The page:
Rainy has surrounded herself with women, some of whom she doesn’t necessarily care for, and who don’t necessarily care for her. When Grant convinces her to attend a girls’ weekend she focuses on a wild weekend and not the fact that she’s going back to a place she’s spent her adult life trying to forget. When Rainey awakens to a text saying her friend Braithe is missing and the kidnapper reaches out to her, she knows it’s time to face her past. 

This story is told in present day and flashbacks. In the flashbacks we discover that Rainy’s mom, in search for a better life for them, reunites with an old friend, Taured. Taured has built his own community. A community which turns out to be a cult. We also learn that Rainy’s birth name was Summer. The flashbacks chronical the years Rainy and her mother spent with the cult, their plans of escape and the death/murder of her mother. Rainy’s escape was an act of betrayal to Taured, and unbeknownst to Rainy he has kept tabs on her over the years (even after her name changed). 
Present day follows Rainy as she and the girls spend time in Vegas and leads up to Braithe’s kidnapping and the confrontation of Rainy and Taured, and the discovery of roles as to who she considered friend and foe. 

I’m not a fan of flashbacks but these didn’t bother me much. I had trouble keeping track of the present-day storyline. Too many women to keep track of and I found myself going back to previous pages to remind myself who certain characters were. There were some scenes with all the ladies on Tiger Mountain that seemed to drag a little too long, and there were other parts such as when Rainy met her grandparents that seemed to get glossed over. When I finished, I went back to certain sections of the book for clarifications. Not that this makes a difference, but I had a hard time connecting the storyline to the title. There were plenty of examples of “omission of truth, so I guess that was the link. Anywho, this wasn’t my favorite Tarryn Fisher book, but it was a good read. You might want to tuck this one away for the summer as a beach read. 

A phrase Taured repeated throughout the flashbacks, “The sins of the parents will be visited upon their children”.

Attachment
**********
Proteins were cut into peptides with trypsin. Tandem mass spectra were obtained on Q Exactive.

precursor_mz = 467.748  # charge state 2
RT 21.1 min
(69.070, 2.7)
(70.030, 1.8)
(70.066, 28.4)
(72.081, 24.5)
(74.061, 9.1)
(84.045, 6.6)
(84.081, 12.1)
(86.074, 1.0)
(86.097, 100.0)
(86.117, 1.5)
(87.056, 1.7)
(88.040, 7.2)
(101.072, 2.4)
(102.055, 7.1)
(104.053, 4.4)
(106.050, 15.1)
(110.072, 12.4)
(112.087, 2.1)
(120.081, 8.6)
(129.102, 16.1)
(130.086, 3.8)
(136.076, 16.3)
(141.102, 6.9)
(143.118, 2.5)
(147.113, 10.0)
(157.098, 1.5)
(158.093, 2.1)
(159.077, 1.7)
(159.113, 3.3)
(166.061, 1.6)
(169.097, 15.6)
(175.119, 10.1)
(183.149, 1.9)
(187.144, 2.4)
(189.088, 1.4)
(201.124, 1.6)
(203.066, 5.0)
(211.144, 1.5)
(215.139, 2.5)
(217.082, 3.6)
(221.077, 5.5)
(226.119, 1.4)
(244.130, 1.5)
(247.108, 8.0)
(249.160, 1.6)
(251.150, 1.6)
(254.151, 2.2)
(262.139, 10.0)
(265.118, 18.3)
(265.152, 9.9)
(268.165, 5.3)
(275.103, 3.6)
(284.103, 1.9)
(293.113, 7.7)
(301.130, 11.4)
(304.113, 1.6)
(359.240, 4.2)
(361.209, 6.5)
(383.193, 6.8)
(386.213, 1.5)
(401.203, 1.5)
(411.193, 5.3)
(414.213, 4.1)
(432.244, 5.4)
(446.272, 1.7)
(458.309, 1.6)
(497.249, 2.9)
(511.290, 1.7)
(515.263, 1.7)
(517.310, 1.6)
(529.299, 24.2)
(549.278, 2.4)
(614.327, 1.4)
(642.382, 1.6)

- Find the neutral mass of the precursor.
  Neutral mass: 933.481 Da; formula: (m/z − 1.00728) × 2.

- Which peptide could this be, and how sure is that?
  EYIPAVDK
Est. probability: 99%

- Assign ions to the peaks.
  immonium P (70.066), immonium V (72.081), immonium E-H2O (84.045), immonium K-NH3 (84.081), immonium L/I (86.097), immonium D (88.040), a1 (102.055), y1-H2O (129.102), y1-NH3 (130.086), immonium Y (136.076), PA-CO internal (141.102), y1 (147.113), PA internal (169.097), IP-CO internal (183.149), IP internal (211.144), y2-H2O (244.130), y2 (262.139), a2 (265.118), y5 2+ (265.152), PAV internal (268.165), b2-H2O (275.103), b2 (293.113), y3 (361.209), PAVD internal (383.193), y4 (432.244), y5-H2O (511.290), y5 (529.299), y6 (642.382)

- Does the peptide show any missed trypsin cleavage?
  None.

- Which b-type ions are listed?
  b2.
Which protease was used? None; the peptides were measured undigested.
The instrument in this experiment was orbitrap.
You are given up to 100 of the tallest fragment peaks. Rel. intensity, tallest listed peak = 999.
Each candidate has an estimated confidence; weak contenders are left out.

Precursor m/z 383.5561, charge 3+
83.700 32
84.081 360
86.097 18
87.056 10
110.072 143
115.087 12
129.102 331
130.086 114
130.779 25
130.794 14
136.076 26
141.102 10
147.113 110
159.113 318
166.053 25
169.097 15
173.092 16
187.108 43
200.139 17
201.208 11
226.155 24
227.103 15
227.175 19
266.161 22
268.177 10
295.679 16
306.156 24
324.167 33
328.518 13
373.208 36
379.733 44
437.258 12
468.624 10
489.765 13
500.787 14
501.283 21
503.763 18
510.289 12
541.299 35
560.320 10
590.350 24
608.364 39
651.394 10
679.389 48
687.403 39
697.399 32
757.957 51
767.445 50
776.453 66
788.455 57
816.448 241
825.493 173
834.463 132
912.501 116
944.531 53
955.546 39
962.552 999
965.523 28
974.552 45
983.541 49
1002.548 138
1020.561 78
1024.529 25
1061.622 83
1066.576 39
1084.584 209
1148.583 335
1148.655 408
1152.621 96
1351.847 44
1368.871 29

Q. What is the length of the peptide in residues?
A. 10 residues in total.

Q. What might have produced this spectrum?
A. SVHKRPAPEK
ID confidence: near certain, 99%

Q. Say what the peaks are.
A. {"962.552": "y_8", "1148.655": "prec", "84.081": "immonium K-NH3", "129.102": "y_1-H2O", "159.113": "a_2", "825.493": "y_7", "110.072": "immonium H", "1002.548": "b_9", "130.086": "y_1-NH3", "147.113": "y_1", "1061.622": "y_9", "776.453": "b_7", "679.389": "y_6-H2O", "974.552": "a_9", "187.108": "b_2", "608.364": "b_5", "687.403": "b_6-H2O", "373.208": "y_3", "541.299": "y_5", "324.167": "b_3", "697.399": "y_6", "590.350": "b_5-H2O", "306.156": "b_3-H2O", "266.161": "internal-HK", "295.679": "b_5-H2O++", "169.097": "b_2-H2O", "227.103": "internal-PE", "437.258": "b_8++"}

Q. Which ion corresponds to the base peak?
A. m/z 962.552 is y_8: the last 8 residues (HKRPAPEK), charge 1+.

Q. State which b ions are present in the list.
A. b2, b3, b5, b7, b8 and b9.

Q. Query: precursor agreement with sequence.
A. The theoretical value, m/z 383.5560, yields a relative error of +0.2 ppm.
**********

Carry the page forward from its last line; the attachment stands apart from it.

It’s a phrase Rainy will never forgot, and creepily enough it’s one I can’t seem to shake myself.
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I overall really enjoyed this book and thought all of the stories were very interesting on their own. Rainey was an interesting character but I felt that the backstory and the current story were a bit disjointed and there were a few parts where while they may have added to some minor drama, did not seem necessary to the plot. The thriller portion didn’t really happen until later into the book and then it felt kind of rushed. I was definitely hooked and it was a fun read still!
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It was a bit busy in the beginning with too many character introductions. Had to skim read parts of the story, but ended up enjoying the general concept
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Entertaining. I listened to the audio was was engrossed. I liked this one more than the last two by Fisher.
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A very quick read. I started this in the morning and finished this evening. If you’ve seen “Keep Sweet” on Netflix there are a lot of overlaps. I liked this. It was interesting and easy listening. Would recommend.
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Thank you HarperCollins Canada for an arc in exchange for an honest review! 

This author wrote one of my favourite thrillers of all time… the Wives! I’m not sure much can top that as this book didn’t have me flipping the pages and gasping but it was a fast paced, entertaining thriller that intertwines family, cults and relationships into a dual timeline perspective. Overall, not my favourite from her but still one that I would recommend.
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Thank you Netgalley for this ARC of An Honest Lie by Tarryn FIsher.

Rainy lives a quiet life on a rainy (ha, get it) mountain in Washington, quite the change from her busy artsy life in NYC.  Quiet except the group of women that Rainy has been gently nudged to befriend by her boyfriend Grant.  But it's all fun and games until said friend group invites you on a girl's trip to Vegas.  Introverted Rainy can't imagine anything worse, but Grant has already bought the plane tickets, and so she is going.  Rainy has a lot of reasons to not want to go to Vegas, and her past might be the biggest one.